quarterly), log-in, and enter password before transmitting the data.
             Two examples: Alabama and Oklahoma.


     PRINCIPLE #6: ACCEPT MULTI-COMPANY, MULTI-TAX TYPES AND MULTI-RETURNS IN ONE FILE
             Many large businesses consolidate their tax compliance and filing activity within a single
             department. The idea is to consolidate similar processes and realize economies of scale by
             serving multiple businesses with this department.
             Examples of states who accept multi-company, multi-tax type, and multi-returns in one file are:
             Alabama, Florida, South Carolina, Texas, Pennsylvania, and Wisconsin. Iowa is expected to
             offer multi-company with their rollout of e-file in July 2005.


     PRINCIPLE #7: ACKNOWLEDGE BULK FILING AT THE INDIVIDUAL RETURN LEVEL
             Acknowledgements should be detailed enough to differentiate between companies and tax
             types that were successfully transmitted. This would allow for a quick turnaround of rejected
             returns or data and help “Bulk Filers” (multi-division or multi-company) identify the specific
             entity for which they need to make a correction.
             Examples of states who acknowledge bulk filing at the return level are: Pennsylvania and
             Texas.



Vertex Inc. – Proprietary & Confidential           Last Modified: 05/06/05                             Page 4 of 5
                                                                  State Sales Tax e-Filing: The Economic
                                                                 Rationale for Creating Win-Win Mandates



     PRINCIPLE #8: ACCEPT ONE OR MORE TEST RETURNS FROM TAXPAYERS
             Some revenue departments recommend that all taxpayers send a test return before their first
             electronic filing. If your test submission is error free, the DOR will send acknowledgement that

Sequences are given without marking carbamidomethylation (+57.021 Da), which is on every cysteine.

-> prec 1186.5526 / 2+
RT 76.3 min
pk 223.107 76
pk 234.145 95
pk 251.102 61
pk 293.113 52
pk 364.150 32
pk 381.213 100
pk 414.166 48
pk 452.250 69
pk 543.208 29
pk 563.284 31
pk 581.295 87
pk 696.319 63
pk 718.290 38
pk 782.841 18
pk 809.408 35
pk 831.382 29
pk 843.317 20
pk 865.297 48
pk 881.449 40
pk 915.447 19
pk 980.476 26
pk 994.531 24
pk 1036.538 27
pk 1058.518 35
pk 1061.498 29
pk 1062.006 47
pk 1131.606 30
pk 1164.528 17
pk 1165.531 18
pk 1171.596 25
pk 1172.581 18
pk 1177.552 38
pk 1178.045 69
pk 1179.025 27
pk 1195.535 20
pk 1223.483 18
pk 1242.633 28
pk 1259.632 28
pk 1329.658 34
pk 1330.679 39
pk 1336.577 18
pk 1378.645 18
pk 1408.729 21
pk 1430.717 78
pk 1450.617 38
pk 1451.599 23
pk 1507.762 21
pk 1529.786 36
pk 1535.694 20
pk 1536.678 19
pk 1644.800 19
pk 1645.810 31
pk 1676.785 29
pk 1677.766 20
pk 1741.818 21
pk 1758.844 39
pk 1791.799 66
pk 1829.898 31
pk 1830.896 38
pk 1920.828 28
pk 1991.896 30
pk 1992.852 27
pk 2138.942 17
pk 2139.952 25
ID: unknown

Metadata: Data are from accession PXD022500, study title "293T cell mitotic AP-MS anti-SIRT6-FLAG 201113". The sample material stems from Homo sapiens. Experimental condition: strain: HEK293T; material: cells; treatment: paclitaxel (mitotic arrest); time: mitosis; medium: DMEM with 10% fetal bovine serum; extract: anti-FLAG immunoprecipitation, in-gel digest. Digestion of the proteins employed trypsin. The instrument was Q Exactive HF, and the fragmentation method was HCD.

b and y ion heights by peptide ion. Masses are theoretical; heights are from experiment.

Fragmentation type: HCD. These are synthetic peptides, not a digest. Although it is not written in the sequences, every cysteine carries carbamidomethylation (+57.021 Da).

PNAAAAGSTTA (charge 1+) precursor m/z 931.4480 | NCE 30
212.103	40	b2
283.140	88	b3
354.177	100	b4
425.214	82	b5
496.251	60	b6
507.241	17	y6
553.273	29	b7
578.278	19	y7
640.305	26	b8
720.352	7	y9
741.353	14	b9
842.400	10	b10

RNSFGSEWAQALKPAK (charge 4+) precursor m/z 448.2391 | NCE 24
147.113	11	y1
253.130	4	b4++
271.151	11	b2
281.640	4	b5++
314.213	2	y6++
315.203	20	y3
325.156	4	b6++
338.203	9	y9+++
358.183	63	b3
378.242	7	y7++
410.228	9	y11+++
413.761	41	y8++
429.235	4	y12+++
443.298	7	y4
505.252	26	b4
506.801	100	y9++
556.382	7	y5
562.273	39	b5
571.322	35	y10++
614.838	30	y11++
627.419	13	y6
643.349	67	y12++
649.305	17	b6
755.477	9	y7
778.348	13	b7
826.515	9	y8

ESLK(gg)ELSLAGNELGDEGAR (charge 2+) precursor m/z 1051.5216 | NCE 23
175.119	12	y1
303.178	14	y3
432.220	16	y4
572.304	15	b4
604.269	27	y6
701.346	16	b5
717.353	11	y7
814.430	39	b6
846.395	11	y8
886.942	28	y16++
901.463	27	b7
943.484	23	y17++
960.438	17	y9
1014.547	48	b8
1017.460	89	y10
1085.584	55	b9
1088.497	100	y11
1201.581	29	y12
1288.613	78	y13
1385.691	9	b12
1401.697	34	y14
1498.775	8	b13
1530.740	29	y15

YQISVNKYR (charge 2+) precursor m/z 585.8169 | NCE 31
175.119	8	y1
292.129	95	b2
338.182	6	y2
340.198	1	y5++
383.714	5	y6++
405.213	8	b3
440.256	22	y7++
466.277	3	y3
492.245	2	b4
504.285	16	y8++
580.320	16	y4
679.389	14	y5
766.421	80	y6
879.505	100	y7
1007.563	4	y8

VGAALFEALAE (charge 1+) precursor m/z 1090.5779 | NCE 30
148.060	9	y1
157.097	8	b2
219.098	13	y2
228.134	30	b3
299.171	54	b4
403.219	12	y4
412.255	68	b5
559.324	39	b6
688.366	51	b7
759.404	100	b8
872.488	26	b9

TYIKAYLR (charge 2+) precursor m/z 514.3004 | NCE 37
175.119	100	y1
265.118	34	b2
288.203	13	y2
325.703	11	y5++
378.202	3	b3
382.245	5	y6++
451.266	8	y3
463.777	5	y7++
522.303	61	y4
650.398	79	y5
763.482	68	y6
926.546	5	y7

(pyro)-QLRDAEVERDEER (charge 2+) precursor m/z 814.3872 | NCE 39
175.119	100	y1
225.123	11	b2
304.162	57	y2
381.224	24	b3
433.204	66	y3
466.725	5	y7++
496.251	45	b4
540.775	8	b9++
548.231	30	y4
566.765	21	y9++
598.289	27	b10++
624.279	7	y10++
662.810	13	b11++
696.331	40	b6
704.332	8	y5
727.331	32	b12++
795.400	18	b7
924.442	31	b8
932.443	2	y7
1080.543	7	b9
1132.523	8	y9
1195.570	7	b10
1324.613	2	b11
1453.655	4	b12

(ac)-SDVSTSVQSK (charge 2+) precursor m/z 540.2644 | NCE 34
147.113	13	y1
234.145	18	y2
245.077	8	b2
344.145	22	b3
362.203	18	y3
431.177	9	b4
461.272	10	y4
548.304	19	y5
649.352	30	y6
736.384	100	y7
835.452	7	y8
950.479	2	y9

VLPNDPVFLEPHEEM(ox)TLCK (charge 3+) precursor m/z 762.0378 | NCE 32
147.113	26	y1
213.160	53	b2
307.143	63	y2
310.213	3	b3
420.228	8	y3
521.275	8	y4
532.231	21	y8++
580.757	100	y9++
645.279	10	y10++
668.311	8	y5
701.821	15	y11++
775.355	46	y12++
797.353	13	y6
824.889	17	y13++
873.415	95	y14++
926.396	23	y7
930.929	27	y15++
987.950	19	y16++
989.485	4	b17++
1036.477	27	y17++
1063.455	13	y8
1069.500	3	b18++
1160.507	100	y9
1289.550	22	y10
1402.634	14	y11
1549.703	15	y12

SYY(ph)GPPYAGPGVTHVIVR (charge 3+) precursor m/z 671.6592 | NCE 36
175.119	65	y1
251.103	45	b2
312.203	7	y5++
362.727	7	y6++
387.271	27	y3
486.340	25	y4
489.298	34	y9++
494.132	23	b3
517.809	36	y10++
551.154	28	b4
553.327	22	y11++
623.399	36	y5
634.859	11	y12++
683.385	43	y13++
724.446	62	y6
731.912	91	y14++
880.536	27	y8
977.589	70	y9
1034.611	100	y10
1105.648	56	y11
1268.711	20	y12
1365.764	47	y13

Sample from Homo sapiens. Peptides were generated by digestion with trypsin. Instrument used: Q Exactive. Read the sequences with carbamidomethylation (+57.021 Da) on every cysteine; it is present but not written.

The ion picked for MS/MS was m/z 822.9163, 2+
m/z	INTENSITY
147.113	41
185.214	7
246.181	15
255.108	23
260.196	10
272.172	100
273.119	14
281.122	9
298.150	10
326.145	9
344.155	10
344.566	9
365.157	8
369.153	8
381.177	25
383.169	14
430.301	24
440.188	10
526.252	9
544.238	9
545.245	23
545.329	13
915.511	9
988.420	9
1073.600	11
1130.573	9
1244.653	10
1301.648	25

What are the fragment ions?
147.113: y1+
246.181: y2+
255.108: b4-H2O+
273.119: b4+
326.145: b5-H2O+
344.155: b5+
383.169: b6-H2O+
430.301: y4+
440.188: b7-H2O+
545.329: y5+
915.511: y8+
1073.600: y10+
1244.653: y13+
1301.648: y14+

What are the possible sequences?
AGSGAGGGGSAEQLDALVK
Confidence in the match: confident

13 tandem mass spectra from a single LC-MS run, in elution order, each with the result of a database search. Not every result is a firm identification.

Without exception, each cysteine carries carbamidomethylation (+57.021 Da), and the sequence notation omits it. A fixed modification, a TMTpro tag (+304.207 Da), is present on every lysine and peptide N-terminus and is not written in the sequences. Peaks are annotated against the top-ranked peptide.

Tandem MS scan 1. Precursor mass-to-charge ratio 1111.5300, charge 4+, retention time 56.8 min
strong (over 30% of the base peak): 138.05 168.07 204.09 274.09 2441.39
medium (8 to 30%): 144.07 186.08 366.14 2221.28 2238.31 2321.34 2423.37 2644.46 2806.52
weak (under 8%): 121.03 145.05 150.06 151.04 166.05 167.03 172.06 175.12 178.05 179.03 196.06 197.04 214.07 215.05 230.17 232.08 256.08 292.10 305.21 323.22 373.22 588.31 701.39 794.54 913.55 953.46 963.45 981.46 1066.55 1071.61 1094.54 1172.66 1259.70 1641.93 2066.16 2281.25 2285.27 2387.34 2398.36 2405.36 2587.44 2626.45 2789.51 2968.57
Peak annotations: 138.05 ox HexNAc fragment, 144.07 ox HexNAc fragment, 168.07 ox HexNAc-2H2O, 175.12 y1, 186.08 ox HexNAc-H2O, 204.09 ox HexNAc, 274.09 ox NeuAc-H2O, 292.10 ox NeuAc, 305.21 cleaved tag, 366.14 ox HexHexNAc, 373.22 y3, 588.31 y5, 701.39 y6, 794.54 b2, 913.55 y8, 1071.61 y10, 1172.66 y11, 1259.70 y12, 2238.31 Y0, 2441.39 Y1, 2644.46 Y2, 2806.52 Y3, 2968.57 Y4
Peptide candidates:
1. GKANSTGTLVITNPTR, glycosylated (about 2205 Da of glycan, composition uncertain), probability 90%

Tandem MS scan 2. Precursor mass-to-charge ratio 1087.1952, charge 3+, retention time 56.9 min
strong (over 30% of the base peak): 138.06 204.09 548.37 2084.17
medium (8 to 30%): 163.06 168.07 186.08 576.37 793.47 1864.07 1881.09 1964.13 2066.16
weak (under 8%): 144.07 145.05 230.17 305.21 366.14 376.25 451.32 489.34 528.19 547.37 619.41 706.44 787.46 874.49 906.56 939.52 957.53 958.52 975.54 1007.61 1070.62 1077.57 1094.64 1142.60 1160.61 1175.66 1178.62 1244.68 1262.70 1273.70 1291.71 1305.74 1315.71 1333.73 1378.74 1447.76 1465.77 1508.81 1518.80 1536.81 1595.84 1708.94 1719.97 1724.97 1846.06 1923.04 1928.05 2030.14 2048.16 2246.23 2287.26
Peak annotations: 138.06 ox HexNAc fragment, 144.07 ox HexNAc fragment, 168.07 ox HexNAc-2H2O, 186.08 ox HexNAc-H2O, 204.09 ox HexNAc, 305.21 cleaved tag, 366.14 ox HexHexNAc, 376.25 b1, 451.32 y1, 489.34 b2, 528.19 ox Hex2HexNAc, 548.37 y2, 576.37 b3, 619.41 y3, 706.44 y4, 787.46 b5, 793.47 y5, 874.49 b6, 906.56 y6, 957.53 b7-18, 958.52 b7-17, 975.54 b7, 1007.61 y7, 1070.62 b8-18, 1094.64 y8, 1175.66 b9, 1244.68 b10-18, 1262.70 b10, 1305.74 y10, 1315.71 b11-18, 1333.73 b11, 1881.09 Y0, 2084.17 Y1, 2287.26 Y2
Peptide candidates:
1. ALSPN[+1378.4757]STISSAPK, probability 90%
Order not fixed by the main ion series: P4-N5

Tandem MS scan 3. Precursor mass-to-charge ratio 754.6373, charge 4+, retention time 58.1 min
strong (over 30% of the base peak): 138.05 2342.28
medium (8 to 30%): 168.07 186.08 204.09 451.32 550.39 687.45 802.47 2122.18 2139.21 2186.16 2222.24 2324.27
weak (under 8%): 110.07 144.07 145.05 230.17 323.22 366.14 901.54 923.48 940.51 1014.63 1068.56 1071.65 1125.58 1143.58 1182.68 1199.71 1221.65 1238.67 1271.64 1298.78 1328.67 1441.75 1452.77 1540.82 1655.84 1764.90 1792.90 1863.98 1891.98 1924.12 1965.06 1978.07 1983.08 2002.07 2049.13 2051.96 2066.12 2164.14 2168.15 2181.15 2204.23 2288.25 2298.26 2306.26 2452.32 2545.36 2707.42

you can begin sending EDI files.
             Examples of states who accept and recommend test returns from taxpayers: Tennessee, North
             Carolina




About Dick Eppleman
     Dick Eppleman, Director of Government Markets at Vertex, served in sales, marketing, and new
     business development roles over an 18 year span in the information technology industry with 3M
     prior to joining Vertex. He is a member of the Institute for Professionals in Taxation and has
     spoken before various business and government groups on topics including the Streamlined Sales
     Tax Project, Electronic Filing, and Economic Value.



About Vertex Inc.
     Vertex Inc. is the leading provider of tax technology products and process management services
     for more than 10,000 customers worldwide. Vertex technologies and services help companies
     streamline tax compliance processes, as well as leverage information to discover new strategic tax
     savings that enhance decision information across every major line of business tax including
     income, sales, consumer use, value added, communications, and payroll. To serve its customers,
     Vertex works in partnership with leading software and service providers, including SAP, Oracle,
     Microsoft, IBM, and PeopleSoft.
        Founded in 1978, Vertex is a privately help company that employs 600 professionals at its
        headquarters in Berwyn, Pa., and offices in Atlanta, Chicago, Dallas, Phoenix, Sarasota and
        Washington, D.C.
        For more information about Vertex, visit our Web site at vertexinc.com.




Vertex Inc. – Proprietary & Confidential          Last Modified: 05/06/05                            Page 5 of 5